Steps in writing presentations: Scripting

Many people don’t want to hear this. But, yes, it is a good idea to write down what you plan to say.

Sure, it’s a lot of work. But despite how the vast majority of speakers seem to operate, just winging it isn’t good enough.

Once you have a firm handle on which ideas you’re going to discuss, you can start working on a script for your talk that will include your entire presentation—what you’ll say, how you’re going to say it, things that aren’t going to be on your slides, any ideas you have for visuals before you start creating slides, interactions you have planned with the audience.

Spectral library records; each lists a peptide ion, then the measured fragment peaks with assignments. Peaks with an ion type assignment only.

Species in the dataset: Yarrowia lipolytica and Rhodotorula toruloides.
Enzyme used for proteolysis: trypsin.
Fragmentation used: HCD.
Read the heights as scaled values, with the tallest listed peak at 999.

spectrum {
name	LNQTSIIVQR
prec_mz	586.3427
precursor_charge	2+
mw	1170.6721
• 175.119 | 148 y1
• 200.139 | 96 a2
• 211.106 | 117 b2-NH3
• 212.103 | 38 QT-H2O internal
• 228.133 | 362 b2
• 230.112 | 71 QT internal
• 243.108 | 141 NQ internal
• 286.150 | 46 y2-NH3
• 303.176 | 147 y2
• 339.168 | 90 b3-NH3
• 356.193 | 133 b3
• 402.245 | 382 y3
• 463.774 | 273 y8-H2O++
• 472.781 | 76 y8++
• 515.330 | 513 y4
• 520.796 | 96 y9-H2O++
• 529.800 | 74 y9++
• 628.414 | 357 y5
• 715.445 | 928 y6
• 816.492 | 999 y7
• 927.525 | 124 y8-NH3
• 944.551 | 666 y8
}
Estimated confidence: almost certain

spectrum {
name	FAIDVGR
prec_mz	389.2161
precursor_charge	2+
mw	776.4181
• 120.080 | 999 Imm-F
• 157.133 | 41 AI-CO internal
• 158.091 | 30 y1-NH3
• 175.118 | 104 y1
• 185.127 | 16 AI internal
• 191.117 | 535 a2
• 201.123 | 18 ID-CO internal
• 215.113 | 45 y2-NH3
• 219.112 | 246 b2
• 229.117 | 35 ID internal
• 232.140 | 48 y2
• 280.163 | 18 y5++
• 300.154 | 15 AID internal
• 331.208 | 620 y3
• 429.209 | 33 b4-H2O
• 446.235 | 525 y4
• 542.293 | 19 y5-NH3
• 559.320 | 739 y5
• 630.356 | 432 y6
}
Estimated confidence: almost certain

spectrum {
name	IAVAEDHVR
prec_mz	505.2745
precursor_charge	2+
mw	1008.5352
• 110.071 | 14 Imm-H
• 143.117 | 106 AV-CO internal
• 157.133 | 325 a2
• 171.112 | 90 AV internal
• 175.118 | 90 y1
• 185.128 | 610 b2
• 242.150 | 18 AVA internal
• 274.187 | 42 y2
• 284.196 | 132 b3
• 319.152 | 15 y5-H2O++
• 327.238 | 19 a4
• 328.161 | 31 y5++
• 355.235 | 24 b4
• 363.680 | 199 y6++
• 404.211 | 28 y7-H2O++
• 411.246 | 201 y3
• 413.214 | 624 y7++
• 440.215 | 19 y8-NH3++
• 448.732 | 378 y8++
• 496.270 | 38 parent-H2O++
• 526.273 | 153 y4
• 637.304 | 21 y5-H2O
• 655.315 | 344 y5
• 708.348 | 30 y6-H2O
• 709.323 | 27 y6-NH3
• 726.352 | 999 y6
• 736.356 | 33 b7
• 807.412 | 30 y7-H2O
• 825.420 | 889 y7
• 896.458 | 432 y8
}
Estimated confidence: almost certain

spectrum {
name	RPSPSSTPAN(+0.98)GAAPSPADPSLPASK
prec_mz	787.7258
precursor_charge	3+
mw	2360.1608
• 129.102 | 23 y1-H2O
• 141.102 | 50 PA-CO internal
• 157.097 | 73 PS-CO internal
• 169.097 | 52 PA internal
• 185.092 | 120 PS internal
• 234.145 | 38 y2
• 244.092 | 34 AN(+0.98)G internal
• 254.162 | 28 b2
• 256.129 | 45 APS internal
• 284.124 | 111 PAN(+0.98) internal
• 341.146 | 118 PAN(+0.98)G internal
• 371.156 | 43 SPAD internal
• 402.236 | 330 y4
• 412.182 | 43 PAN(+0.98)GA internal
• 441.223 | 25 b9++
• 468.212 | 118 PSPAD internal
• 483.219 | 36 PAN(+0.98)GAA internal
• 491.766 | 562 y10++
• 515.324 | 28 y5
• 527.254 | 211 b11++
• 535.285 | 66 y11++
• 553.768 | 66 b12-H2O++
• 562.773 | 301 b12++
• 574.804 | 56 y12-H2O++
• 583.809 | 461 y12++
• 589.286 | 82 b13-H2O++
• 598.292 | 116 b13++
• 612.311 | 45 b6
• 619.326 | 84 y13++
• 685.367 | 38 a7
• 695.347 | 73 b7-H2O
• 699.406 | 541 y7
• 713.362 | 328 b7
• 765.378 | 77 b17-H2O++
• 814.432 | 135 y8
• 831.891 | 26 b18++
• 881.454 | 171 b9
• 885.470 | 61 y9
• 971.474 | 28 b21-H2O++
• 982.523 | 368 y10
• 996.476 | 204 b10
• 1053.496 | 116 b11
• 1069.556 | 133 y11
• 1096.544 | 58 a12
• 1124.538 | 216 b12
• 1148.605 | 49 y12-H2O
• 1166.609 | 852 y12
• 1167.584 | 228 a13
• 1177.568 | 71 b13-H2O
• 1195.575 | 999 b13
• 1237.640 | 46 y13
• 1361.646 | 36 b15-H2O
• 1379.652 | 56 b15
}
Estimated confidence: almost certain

We’re not saying that your final presentation should involve reading the script. It absolutely shouldn’t. But writing everything out gives you the chance to see if your ideas are really working together and to make an overall plan for how you want a presentation to go.

This is where you figure out the flow of your argument and write up the “performance” part of your talk. It’s the most important step for creating an impressively polished presentation. Once you have the scripting all figured out you should be ready to deliver your talk if you absolutely had to. You don’t have visual aids yet, but that’s OK because you have an argument to persuade your audience.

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One thought on “Steps in writing presentations: Scripting

  1. I’ve done a number of presentations down the years and always make preparation the key. I tend to bullet point my route through the material so I can glance at what I need. I don’t script it all but enough to be prepared.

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